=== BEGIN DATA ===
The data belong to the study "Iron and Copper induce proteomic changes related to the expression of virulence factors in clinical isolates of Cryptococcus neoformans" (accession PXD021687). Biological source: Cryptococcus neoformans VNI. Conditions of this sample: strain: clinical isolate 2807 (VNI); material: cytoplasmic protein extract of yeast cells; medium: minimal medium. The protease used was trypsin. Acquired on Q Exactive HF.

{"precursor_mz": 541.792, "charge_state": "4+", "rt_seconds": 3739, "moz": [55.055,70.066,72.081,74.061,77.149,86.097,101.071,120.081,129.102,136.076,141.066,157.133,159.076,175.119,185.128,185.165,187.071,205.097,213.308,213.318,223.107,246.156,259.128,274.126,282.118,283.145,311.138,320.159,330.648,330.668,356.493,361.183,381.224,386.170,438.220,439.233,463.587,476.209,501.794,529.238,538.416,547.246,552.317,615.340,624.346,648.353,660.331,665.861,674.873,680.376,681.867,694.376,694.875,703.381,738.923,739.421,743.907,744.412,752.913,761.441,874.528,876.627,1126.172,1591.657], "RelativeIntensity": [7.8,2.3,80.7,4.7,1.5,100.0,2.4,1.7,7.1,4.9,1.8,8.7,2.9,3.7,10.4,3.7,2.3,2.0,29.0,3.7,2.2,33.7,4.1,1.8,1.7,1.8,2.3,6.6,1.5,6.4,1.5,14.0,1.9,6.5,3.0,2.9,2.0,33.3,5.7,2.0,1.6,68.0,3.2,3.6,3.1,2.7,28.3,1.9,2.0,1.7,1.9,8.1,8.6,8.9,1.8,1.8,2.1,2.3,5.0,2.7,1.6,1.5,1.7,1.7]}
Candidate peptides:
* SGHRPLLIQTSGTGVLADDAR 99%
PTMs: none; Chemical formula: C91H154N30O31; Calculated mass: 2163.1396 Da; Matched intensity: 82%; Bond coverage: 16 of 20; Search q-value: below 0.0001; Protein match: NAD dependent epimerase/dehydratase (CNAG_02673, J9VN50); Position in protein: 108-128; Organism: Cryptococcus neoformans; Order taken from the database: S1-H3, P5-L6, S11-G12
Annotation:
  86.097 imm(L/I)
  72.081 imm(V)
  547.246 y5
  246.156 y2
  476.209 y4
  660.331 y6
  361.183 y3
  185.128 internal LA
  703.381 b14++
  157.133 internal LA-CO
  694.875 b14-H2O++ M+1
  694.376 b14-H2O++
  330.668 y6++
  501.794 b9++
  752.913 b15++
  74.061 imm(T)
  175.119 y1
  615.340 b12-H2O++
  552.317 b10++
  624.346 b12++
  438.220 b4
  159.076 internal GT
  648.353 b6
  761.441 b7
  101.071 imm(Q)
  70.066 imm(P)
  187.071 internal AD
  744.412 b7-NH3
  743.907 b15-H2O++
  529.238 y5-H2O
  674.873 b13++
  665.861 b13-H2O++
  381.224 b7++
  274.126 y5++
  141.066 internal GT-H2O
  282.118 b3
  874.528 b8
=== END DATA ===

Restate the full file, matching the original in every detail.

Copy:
The data belong to the study "Iron and Copper induce proteomic changes related to the expression of virulence factors in clinical isolates of Cryptococcus neoformans" (accession PXD021687). Biological source: Cryptococcus neoformans VNI. Conditions of this sample: strain: clinical isolate 2807 (VNI); material: cytoplasmic protein extract of yeast cells; medium: minimal medium. The protease used was trypsin. Acquired on Q Exactive HF.

{"precursor_mz": 541.792, "charge_state": "4+", "rt_seconds": 3739, "moz": [55.055,70.066,72.081,74.061,77.149,86.097,101.071,120.081,129.102,136.076,141.066,157.133,159.076,175.119,185.128,185.165,187.071,205.097,213.308,213.318,223.107,246.156,259.128,274.126,282.118,283.145,311.138,320.159,330.648,330.668,356.493,361.183,381.224,386.170,438.220,439.233,463.587,476.209,501.794,529.238,538.416,547.246,552.317,615.340,624.346,648.353,660.331,665.861,674.873,680.376,681.867,694.376,694.875,703.381,738.923,739.421,743.907,744.412,752.913,761.441,874.528,876.627,1126.172,1591.657], "RelativeIntensity": [7.8,2.3,80.7,4.7,1.5,100.0,2.4,1.7,7.1,4.9,1.8,8.7,2.9,3.7,10.4,3.7,2.3,2.0,29.0,3.7,2.2,33.7,4.1,1.8,1.7,1.8,2.3,6.6,1.5,6.4,1.5,14.0,1.9,6.5,3.0,2.9,2.0,33.3,5.7,2.0,1.6,68.0,3.2,3.6,3.1,2.7,28.3,1.9,2.0,1.7,1.9,8.1,8.6,8.9,1.8,1.8,2.1,2.3,5.0,2.7,1.6,1.5,1.7,1.7]}
Candidate peptides:
* SGHRPLLIQTSGTGVLADDAR 99%
PTMs: none; Chemical formula: C91H154N30O31; Calculated mass: 2163.1396 Da; Matched intensity: 82%; Bond coverage: 16 of 20; Search q-value: below 0.0001; Protein match: NAD dependent epimerase/dehydratase (CNAG_02673, J9VN50); Position in protein: 108-128; Organism: Cryptococcus neoformans; Order taken from the database: S1-H3, P5-L6, S11-G12
Annotation:
  86.097 imm(L/I)
  72.081 imm(V)
  547.246 y5
  246.156 y2
  476.209 y4
  660.331 y6
  361.183 y3
  185.128 internal LA
  703.381 b14++
  157.133 internal LA-CO
  694.875 b14-H2O++ M+1
  694.376 b14-H2O++
  330.668 y6++
  501.794 b9++
  752.913 b15++
  74.061 imm(T)
  175.119 y1
  615.340 b12-H2O++
  552.317 b10++
  624.346 b12++
  438.220 b4
  159.076 internal GT
  648.353 b6
  761.441 b7
  101.071 imm(Q)
  70.066 imm(P)
  187.071 internal AD
  744.412 b7-NH3
  743.907 b15-H2O++
  529.238 y5-H2O
  674.873 b13++
  665.861 b13-H2O++
  381.224 b7++
  274.126 y5++
  141.066 internal GT-H2O
  282.118 b3
  874.528 b8